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    Metal‐rich soils increase tropical tree stoichiometric distinctiveness

    Trethowan, LA, Blonder, B, Kintamani, E, Girmansyah, D, Utteridge, TMA and Brearley, FQ (2021) Metal‐rich soils increase tropical tree stoichiometric distinctiveness. Plant and Soil: international journal on plant-soil relationships, 461 (1-2). pp. 579-589. ISSN 0032-079X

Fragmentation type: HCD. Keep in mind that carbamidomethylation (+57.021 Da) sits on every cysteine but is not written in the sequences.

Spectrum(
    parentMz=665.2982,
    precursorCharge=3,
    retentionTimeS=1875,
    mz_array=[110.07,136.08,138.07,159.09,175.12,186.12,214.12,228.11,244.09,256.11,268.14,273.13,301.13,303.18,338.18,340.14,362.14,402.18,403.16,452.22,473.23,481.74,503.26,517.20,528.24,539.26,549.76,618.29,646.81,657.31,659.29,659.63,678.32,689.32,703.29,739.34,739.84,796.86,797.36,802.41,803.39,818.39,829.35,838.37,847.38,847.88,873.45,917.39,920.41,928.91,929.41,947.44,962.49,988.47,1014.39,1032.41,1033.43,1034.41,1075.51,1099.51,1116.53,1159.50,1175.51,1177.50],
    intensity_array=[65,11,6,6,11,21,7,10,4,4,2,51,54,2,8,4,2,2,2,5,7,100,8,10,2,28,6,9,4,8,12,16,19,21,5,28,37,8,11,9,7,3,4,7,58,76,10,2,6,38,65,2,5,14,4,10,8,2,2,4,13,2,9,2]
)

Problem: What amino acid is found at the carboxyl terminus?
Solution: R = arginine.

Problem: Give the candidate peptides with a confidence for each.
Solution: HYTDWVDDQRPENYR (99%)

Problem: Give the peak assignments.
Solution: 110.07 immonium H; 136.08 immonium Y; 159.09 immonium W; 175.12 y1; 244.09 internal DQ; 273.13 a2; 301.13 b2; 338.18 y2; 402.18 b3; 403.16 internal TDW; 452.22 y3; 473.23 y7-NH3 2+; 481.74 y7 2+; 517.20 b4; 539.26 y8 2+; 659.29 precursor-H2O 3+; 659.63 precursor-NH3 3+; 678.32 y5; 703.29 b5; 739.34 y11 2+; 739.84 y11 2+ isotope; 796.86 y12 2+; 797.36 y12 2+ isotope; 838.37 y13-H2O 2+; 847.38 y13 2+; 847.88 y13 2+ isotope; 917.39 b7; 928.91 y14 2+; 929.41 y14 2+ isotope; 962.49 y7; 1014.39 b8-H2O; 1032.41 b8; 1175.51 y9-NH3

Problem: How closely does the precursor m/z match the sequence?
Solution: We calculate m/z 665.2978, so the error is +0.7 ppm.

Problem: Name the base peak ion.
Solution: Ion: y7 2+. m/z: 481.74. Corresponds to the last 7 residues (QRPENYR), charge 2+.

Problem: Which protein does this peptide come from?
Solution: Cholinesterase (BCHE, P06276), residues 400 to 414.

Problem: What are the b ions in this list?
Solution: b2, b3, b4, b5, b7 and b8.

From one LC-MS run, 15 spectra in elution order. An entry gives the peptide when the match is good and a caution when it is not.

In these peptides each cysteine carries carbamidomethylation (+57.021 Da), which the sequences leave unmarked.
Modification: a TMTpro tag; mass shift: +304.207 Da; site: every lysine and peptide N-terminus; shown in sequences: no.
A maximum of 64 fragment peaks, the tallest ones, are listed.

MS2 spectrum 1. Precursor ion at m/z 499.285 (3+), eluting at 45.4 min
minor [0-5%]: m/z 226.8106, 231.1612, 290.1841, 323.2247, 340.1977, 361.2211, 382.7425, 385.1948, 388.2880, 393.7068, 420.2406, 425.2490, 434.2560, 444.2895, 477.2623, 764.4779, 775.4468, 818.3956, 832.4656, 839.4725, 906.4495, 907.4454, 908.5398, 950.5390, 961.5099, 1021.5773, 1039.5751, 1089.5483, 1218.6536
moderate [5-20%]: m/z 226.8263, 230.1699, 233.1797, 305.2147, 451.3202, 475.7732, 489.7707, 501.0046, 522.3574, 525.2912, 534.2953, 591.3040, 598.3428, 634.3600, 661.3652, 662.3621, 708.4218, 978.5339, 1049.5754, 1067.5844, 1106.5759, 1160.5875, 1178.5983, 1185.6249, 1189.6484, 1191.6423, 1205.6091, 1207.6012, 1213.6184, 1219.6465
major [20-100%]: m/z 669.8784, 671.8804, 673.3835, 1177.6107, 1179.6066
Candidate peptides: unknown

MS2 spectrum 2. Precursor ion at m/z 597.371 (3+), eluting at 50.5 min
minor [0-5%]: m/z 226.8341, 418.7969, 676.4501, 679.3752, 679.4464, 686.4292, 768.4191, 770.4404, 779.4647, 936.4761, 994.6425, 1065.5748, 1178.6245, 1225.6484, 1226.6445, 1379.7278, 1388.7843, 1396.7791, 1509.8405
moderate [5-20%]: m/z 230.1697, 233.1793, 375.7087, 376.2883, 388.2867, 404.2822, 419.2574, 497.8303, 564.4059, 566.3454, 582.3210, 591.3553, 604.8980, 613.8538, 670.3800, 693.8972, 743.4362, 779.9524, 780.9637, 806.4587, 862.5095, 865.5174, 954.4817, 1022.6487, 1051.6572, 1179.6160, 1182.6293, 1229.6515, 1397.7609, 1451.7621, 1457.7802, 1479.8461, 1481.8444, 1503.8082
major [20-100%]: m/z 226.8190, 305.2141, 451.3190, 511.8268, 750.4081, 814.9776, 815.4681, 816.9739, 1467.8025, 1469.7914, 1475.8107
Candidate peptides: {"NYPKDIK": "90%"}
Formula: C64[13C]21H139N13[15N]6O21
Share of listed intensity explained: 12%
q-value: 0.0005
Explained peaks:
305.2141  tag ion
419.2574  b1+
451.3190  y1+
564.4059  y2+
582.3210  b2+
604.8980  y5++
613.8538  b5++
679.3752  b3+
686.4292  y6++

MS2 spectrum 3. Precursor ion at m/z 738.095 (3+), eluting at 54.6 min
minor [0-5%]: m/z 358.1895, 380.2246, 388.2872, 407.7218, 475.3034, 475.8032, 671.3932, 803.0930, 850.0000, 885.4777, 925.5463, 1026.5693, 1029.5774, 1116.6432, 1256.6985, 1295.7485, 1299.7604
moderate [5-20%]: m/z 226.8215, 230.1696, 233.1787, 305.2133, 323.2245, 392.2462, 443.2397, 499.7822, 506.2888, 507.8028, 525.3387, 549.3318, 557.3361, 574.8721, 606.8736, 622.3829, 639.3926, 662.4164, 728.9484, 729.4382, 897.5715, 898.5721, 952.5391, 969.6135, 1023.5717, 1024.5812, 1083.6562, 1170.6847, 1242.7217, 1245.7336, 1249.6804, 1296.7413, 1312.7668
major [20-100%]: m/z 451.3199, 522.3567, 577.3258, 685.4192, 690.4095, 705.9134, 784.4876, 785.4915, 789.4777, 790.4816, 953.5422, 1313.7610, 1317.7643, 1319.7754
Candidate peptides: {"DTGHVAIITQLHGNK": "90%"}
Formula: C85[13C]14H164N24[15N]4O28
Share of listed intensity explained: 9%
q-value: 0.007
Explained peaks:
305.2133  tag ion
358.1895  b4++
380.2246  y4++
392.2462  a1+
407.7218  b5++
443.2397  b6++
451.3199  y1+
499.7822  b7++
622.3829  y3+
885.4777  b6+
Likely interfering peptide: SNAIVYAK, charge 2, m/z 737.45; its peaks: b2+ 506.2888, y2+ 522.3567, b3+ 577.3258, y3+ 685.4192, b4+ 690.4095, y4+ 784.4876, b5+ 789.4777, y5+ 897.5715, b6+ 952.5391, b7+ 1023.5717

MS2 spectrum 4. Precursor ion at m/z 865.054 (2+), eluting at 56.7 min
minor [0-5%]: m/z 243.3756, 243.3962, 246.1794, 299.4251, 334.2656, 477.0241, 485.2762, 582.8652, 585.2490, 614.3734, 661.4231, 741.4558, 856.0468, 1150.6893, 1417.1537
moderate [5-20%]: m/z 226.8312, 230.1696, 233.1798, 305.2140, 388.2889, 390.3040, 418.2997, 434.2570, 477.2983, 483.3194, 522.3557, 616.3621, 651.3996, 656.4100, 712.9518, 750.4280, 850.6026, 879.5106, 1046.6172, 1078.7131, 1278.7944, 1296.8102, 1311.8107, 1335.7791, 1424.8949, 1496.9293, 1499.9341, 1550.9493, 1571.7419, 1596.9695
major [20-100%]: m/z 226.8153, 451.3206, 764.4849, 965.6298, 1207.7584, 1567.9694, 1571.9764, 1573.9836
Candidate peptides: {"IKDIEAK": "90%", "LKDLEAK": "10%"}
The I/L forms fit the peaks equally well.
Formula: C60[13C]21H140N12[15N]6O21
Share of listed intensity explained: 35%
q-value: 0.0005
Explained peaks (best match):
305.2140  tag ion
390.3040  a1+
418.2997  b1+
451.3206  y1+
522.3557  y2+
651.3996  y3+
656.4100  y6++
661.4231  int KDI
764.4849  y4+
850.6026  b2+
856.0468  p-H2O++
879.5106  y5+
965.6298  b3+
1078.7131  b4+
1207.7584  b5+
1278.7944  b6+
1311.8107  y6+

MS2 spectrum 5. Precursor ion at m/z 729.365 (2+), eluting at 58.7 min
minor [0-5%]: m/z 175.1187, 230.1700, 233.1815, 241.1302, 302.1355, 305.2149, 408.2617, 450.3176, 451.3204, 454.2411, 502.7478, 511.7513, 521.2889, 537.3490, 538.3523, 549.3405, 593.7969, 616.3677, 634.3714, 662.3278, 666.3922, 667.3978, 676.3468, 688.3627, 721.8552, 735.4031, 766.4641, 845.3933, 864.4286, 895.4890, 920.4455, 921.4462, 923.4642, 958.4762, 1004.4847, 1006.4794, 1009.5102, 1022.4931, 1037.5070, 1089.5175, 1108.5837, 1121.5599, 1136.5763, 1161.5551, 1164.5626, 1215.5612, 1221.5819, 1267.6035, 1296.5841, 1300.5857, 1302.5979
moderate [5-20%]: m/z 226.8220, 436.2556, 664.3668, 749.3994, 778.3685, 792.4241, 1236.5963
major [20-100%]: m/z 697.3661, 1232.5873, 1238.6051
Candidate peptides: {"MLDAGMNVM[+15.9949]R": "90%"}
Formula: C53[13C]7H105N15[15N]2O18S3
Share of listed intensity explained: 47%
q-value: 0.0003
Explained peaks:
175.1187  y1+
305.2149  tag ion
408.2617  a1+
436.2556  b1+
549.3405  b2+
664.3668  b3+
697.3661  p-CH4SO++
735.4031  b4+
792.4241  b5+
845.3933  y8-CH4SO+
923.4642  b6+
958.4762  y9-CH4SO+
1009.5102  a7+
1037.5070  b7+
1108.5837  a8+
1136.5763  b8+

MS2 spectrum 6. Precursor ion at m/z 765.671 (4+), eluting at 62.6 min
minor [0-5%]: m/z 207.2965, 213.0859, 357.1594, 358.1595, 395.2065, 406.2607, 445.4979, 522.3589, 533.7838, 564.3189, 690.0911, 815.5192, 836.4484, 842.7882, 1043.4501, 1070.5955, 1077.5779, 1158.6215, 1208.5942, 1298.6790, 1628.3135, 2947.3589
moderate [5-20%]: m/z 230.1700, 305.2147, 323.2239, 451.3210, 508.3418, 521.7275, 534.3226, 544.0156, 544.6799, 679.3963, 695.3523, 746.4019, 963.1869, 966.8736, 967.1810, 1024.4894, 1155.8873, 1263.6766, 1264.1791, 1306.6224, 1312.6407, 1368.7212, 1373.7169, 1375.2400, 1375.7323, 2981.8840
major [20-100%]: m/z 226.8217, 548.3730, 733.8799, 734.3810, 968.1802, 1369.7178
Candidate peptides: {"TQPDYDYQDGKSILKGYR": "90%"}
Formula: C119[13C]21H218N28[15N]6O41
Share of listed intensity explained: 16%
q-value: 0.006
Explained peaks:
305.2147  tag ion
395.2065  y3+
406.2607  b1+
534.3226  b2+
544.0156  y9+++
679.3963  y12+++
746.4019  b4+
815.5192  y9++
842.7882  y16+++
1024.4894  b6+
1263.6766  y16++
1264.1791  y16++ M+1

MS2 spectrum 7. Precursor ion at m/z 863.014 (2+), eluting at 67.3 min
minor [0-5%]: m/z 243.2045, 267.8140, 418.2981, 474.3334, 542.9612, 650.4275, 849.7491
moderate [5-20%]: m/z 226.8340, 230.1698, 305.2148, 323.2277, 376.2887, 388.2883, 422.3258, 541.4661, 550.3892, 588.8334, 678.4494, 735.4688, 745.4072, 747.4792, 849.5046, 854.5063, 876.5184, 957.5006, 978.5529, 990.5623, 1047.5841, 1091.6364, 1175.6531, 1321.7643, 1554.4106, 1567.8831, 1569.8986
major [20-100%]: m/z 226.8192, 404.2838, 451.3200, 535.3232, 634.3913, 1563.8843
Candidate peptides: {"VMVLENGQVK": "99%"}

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    Background and aims: Ultramafic soils have high metal concentrations, offering a key opportunity to understand if such metals are strong predictors of leaf stoichiometry. This is particularly relevant for tropical forests where large knowledge gaps exist. Methods: On the tropical island of Sulawesi, Indonesia, we sampled forests on sand, limestone, mafic and ultramafic soils that present a range of soil metal concentrations. We asked how variation in 12 soil elements (metals and macronutrients) influenced leaf stoichiometry and whether stoichiometric distinctiveness (the average difference between a species and all others in a multivariate space, the axes of which are the concentrations of each leaf element) is influenced by increasing soil metal concentrations. Results: Positive correlations between corresponding elements in soils and leaves were only found for Ca and P. Noticeably, soil Cr had a negative effect upon leaf P. Whilst most species had low stoichiometric distinctiveness, some species had greater distinctiveness on stressful metal-rich ultramafic soils, generally caused by the accumulation of Al, Co, Cr or Ni. Conclusions: Our observation of increased stoichiometric distinctiveness in tropical forests on ultramafic soils indicates greater niche differentiation, and contrasts with the assumption that stressful environments remove species with extreme phenotypes.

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